Minnesota Governor Tim Walz signed into law a bill that attempts to help online ticket buyers for concerts, sporting events and more from hidden fees and reseller scams.

House File 1989, a reference to Taylor Swift's 1989 album, makes Minnesota just the second state (after Maryland) to take such measures. The issue came to light when Taylor Swift fans were met with headaches and high resale prices when trying to buy tickets to her Eras Tour stop in Minneapolis last year.

A bill for an act relating to consumer protection; requiring disclosures relating to ticket sales; prohibiting conduct in connection with ticket sales; requiring disclosure of data to the commissioner of commerce; allowing enforcement by the commissioner of commerce; proposing coding for new law in Minnesota Statutes, chapter 325F.

Part of the legislation states that 'an operator, ticket reseller or online ticket marketplace must, at all times during the ticket listing and purchase process, disclose in an easily readable and conspicuous manner and in dollars the total cost of the ticket, inclusive of all fees and surcharges that must be paid in order to purchase the ticket, the portion of the ticket that represents a service charge and any other fee or surcharge charged to the purchaser.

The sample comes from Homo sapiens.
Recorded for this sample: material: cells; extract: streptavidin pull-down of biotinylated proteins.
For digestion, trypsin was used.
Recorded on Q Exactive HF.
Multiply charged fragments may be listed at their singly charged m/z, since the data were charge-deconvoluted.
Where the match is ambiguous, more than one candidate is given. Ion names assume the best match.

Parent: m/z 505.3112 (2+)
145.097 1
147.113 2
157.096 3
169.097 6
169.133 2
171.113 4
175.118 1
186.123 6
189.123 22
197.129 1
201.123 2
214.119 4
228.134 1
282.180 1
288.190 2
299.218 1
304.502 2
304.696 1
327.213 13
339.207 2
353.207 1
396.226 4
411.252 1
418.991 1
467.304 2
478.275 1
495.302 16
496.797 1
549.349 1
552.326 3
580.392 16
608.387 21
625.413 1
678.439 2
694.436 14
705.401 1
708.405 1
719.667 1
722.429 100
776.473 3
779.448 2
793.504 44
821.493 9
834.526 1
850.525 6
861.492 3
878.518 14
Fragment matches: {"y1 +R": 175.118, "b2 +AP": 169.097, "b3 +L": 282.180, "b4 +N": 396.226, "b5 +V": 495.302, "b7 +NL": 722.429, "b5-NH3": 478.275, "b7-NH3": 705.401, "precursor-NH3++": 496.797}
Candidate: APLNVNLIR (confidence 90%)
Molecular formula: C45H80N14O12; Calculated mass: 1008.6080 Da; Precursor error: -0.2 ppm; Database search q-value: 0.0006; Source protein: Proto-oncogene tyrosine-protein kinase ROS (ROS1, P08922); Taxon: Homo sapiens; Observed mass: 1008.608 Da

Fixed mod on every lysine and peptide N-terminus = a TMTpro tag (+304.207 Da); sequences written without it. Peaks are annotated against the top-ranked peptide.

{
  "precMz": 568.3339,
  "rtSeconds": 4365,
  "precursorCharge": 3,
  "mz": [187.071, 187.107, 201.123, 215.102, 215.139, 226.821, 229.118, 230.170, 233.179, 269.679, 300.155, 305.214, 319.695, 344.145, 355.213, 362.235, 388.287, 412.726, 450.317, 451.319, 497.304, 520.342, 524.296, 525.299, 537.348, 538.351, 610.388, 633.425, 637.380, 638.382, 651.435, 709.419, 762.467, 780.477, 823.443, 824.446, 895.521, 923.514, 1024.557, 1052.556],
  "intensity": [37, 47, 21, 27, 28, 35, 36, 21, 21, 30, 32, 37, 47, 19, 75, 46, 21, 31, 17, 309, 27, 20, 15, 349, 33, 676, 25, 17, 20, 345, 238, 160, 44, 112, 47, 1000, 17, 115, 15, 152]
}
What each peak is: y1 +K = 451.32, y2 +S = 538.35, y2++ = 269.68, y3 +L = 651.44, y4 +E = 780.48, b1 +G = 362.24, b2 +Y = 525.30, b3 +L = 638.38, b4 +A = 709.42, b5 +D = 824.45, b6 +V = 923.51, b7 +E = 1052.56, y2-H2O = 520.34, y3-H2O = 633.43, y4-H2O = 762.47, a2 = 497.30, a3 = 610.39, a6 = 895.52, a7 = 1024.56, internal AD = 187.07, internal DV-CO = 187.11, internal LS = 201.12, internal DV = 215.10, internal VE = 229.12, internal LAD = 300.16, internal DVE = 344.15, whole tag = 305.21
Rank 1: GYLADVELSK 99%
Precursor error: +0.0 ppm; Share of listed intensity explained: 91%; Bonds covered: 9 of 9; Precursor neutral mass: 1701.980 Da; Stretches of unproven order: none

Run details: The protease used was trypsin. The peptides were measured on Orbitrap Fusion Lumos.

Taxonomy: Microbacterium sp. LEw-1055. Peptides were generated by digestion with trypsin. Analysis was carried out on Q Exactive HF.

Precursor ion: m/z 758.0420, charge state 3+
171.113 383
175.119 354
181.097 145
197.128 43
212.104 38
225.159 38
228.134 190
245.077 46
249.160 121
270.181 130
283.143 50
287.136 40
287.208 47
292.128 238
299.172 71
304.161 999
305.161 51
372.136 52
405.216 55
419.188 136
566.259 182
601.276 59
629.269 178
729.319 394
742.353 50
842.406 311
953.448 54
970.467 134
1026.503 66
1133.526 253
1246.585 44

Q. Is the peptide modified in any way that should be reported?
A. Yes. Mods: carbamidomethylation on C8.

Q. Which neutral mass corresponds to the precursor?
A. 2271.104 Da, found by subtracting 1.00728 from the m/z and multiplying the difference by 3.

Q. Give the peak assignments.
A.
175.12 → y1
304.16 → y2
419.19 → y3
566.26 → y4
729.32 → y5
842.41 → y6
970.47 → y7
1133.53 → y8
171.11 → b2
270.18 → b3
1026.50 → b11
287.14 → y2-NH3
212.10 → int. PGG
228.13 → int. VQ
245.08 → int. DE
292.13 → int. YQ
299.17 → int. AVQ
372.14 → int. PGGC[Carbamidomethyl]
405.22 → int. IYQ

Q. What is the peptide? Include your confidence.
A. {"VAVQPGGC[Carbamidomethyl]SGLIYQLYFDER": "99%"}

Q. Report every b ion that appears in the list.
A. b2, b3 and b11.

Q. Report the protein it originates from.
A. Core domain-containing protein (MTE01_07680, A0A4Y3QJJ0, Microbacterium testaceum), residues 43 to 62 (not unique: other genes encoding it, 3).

'The disclosure of subtotals, fees, charges and all other components of the total price must not be false or misleading, and must not be presented more prominently or in the same or larger size than the total price. The disclosure of subtotals, fees, charges and all other components of the total price may be displayed in a manner that allows the purchaser to hide or minimize the list.'

The bill also includes language meant to prevent resellers from taking advantage of potential ticket-buyers as well.

'A ticket reseller or online ticket marketplace must not sell or offer to sell more than one copy of the same ticket to a place of entertainment, directly or indirectly employ another person to wait in line to purchase tickets for the purpose of reselling the tickets if the practice is prohibited or if the place of entertainment has posted a policy prohibiting the practice.'

The bill is effective January 1st, 2025.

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